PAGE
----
IBM today is expanding its POWER8 server lineup as part of the company's continuing effort to provide a competitive alternative Intel x86-based server systems.
The Power8 silicon and server system first debuted in April. One of the new systems is the IBM Power S824L server.
"The Power S824L is based on a two-socket 4U design that is all new for POWER8," Steve Sibley, Vice President of Power Systems at IBM, told ServerWatch.
IBM offers a choice of two different processors on the Power System S824L, with either two 10-core 3.42 GHz POWER8 processors or two 12-core 3.02 GHz POWER8 processors. The systems are able to support up to 1 TB of system memory.
IBM Introduces Ubuntu Linux in Power Systems
Interestingly, the Power S824L system is initially only available with Ubuntu Linux and not Red Hat or SUSE Linux. Sibley noted that IBM welcomed Ubuntu Linux in April 2014 to the ecosystem for Linux on Power Systems. He added that for the most part IBM clients can choose Ubuntu, Red Hat or SUSE, though that's not the case with the S824L server.
"This is the first GPU-based product in a Power System, and as such is built on little endian Linux only, offered only by Ubuntu at this time," Sibley said. "However, by using Ubuntu, clients have choice – Ubuntu is a growing Linux distribution for cloud environment."
The Power S824L includes an NVIDIA GPU adapter slot where customer can choose to deploy a GPU for additional processing capabilities.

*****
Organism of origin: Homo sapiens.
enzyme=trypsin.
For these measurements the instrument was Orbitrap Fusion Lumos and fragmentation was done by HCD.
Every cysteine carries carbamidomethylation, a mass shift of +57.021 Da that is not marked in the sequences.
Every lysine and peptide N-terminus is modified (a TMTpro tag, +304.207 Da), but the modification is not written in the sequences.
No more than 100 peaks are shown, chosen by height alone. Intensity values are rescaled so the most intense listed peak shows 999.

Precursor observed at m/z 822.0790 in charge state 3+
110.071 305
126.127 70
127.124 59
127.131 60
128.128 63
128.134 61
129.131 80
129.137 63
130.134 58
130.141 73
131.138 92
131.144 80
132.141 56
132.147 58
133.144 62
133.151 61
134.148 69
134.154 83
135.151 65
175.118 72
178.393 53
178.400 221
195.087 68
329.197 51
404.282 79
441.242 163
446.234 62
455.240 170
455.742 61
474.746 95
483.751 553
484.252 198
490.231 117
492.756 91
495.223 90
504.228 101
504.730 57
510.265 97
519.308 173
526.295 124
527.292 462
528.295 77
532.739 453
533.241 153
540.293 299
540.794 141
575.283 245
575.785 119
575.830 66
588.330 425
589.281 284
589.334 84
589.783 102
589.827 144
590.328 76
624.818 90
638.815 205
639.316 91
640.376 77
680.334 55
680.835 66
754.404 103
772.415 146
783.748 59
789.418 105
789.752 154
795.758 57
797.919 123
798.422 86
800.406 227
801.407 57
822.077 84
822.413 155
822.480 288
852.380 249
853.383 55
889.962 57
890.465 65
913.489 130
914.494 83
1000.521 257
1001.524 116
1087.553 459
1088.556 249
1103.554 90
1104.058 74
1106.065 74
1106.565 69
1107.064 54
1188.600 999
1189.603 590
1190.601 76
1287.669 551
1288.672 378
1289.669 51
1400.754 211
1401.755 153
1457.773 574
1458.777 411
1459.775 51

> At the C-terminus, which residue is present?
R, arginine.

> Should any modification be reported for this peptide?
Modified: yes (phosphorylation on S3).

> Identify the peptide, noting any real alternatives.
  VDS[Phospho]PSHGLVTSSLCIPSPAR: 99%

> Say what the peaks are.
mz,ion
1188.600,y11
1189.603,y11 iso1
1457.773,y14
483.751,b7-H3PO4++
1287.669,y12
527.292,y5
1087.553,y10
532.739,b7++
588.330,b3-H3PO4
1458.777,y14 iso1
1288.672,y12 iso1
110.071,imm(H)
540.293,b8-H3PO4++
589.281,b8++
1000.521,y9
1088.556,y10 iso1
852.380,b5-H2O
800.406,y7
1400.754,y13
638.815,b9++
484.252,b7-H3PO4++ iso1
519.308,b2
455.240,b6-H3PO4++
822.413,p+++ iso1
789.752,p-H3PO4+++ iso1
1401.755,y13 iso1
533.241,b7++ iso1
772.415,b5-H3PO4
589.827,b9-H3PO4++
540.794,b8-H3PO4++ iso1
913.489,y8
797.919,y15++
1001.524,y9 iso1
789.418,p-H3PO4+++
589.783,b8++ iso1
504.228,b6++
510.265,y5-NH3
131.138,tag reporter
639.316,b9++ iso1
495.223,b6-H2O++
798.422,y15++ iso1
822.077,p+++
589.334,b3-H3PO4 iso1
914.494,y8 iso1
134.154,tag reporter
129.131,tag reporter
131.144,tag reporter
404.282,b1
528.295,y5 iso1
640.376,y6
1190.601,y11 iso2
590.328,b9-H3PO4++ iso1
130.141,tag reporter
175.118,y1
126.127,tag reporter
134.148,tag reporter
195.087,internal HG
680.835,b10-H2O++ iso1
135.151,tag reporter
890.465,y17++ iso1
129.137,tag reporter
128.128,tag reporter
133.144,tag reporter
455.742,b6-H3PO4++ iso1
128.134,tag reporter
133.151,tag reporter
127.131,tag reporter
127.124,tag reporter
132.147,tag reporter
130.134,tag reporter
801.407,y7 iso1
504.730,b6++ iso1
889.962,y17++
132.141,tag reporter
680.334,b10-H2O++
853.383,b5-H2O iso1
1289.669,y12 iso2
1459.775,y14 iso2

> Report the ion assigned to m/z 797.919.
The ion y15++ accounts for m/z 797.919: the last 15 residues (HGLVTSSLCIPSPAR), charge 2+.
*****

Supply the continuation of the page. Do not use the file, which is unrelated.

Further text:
"This system was built to take GPUs into the enterprise data center for acceleration of commercial workloads," Sibley said.
IBM is positioning the new system as a Big Data processing platform as well as one that has high-performance I/O.
"The system design of the S824L was uniquely architected to best leverage the Big Data capabilities of the POWER8 processor," Sibley said. "The same care to balance the processor to be optimized for Big Data workloads was extended to the system level with IO capabilities, CAPI enablement, and memory."
As part of the new POWER8 server rollout, IBM is also introducing what it refers to as IBM Data Engines. There is a Data Engine for NoSQL which includes a Power SystemS822L with Redis database software. There is also an IBM Data Engine for Analytics that includes platform computing software.
IBM has bundled servers and software together before in a solution stack known as PureSystems.
"IBM Data Engine is not intended to replace PureSystems," Sibley said. "IBM continues to sell and support the range of PureSystem offerings, including PureFlex, PureApplication System and the family of PureData Systems."